Anyone interested in taking hunter education classes should visit the Vermont Fish and Wildlife Department’s Hunter Education Program webpage: https://vtfishandwildlife.com/hunt/hunter-education for more information or to enroll in a course. More information is also available by calling the Hunter Education Program at 802-828-1193 or sending an email to HunterEducation@vermont.gov.
Vermont Fish & Wildlife is offering shooting range improvement grants to encourage upgrades of shooting ranges for enhanced safety and operation.
The Shooting Range Improvement Grant Program seeks grant applications from clubs and government agencies involved in the operation of shooting ranges, including archery ranges. Grant applications must be received by 4:30 p.m. on November 1.
Eligible projects include shooting range re-development, noise abatement structures, safety berms, shooting pads and stations, and the construction or improvement of access roads and parking lots. Grant money may also be used for lead mitigation, such as recycling, reducing range floor surface drainage, or liming range property.
This year $80,000 in grant funds will be available. These funds are derived through the U.S. Fish and Wildlife Service Wildlife Restoration Program which is based on federal excise taxes on hunting and shooting equipment.
Ranges that receive these grants must provide at least 20 hours of public use per month when in operation and be open at reasonable times for hunter education courses.
For further information or to download an application packet, visit the Vermont Fish & Wildlife Department website at www.vtfishandwildlife.com. Click on “Hunting and Trapping,” and then on “Shooting Ranges in Vermont.” Or, contact Nicole Meier at email@example.com or by calling (802) 802-318-1347.
Women who are interested in trying hunting and learning more about the elusive whitetail deer can sign up for a Becoming an Outdoors Woman Deer Hunting with Firearms class which will take place October 3 at the New Hampshire Fish and Game Department’s Owl Brook Hunter Education Center in Holderness. Participants must be 18 years of age or older.
Registration opens September 19. Application forms and brochures will be published at www.nhbow.com when registration opens for this class.
Registration is limited to 12 participants and a fee of $80 is due upon registration.
The Northeast Kingdom Skeet & Sporting Clays Club in Burke will hold the NEK Fall Sporting Clays Shoot Sept 26.
Go to nekclays.com for information or to register. The public is invited toe watch the fun.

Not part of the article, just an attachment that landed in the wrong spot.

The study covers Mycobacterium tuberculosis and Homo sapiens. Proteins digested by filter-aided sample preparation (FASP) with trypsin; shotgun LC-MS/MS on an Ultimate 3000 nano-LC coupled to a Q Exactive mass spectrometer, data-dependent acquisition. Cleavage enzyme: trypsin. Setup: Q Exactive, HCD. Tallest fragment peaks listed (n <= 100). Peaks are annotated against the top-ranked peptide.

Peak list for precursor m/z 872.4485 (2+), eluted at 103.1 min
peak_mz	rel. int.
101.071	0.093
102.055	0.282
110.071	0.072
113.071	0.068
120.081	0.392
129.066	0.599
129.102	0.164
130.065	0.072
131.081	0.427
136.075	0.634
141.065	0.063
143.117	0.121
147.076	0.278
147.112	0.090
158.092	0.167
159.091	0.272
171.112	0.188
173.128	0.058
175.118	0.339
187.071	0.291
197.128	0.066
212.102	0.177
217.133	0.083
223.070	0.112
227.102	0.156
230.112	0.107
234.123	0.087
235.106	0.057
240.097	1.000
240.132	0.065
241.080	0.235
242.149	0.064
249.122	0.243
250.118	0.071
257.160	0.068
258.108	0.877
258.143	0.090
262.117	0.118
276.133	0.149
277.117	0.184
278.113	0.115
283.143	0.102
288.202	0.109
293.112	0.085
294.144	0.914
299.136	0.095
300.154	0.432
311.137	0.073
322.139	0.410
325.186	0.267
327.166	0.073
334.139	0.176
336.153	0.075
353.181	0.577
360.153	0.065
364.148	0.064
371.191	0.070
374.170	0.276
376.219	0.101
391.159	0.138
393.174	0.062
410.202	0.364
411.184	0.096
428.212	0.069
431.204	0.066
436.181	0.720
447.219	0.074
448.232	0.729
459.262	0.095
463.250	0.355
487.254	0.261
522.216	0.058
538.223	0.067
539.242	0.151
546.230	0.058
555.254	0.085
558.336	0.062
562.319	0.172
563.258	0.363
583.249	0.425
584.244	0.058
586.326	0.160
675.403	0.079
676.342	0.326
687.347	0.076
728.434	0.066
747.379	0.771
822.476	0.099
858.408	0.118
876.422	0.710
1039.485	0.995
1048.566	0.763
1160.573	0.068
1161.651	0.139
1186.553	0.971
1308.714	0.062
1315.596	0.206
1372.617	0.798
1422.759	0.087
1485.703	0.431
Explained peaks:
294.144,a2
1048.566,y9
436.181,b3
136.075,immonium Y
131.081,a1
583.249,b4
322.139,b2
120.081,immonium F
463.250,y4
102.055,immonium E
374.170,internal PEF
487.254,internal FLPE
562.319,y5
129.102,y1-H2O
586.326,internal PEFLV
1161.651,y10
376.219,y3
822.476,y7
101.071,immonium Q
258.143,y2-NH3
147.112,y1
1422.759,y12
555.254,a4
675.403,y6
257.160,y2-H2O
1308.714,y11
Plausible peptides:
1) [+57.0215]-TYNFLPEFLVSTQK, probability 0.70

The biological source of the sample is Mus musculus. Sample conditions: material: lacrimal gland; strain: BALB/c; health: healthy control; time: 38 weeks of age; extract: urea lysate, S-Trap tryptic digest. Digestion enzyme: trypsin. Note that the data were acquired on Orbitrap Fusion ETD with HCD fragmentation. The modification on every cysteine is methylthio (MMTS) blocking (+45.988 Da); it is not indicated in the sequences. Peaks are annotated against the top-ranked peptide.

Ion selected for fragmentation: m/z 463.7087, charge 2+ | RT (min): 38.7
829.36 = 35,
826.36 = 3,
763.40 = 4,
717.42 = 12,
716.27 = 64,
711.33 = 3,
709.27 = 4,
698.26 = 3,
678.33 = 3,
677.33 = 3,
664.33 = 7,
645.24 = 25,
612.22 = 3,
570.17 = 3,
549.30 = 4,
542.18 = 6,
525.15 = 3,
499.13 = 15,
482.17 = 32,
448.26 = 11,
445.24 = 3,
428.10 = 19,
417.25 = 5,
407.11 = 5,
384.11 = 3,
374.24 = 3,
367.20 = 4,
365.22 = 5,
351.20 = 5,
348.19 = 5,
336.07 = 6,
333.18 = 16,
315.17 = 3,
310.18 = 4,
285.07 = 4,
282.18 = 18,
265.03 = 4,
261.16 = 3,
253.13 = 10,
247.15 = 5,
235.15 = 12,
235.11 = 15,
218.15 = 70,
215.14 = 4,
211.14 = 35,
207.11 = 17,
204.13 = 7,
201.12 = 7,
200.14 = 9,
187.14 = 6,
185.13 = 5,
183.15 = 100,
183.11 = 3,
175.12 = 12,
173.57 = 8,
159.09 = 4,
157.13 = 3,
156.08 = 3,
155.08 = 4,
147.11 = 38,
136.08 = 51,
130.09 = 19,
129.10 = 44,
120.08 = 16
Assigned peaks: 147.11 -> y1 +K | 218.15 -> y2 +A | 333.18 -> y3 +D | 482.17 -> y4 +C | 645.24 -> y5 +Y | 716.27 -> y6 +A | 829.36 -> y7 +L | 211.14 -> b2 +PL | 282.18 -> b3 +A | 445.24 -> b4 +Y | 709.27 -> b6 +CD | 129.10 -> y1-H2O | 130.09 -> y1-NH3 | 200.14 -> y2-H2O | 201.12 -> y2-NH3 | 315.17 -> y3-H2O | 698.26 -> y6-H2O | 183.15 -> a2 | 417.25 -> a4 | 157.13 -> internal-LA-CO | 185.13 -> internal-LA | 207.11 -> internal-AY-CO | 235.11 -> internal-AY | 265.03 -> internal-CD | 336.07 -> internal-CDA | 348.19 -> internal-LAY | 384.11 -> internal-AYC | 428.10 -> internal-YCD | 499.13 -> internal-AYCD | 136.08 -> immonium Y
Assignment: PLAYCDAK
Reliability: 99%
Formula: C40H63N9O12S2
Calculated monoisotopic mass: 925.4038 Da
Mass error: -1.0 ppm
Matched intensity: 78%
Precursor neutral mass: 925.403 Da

Mark Breen reports in the Fairbanks Museum and Planetarium’s Skywatch Almanac that on September 17, 1999: “The remnants of Hurricane Floyd pounded the region with heavy rain and damaging winds. Flooding was minor due to drought conditions prior to the storm. Strong winds left considerable damage, resulting in one death.”
AT hikers and anglers and hunters have something to be excited about, the permanent protection of Bald Mountain Pond in northern Maine. The AT skirts the pond and has long been a favorite of through hikers. Anglers enjoy the remote fishing and brook trout that reach nearly three pounds.
Maine Fish and Wildlife now owns the boat access so there will always be public access to the pond.
Timber companies have long owned the pond and surrounding forests and have historically allowed access but as their huge tracts are sold, the public is often denied access.
When the land and the pond became available the Trust For Public Land, Fish and Game and more than a dozen partners worked together to protect the pond and surrounding forest to ensure public access.
Thanks to those efforts the pond, a section of the AT and 2,620 acres of forest will remain open to the public forever.
I congratulate all those involved in protecting the property for future generations.
The weekend was warm and pleasant but unfortunately the predicted Sunday evening rains never came. We are suffering from a drought and people with shallow wells are facing a huge problem if the water table does not rise before freeze up.
Our little pond is down two feet, lower than it has ever been. The trout are still surviving thanks to the springs that feed the pond. They rise to the feed I toss in, much more so now than they did a couple of weeks ago when it was so hot.
Sunday I went swimming with Oak, perhaps for the last time this year. I had confined space training with the state hazmat team at the Vermont Fire Academy in Pittsford Saturday and Sunday so when I got home Sunday afternoon I was ready to cool off and relax. Oak and I go to the pond to swim throughout the summer, sometimes three or four times a day if it is hot and I am working at home.
The week ahead will be busy with four board meetings, three medical appointments and a session teaching hazmat for area fire departments. In between I hope to work on the piles of wood I have skidded to my network of roads that will warm our home in the winter of 2021-2022.
Syndicated columnist Gary W. Moore may be reached by email at firstname.lastname@example.org or at Box 454, Bradford, VT 05033.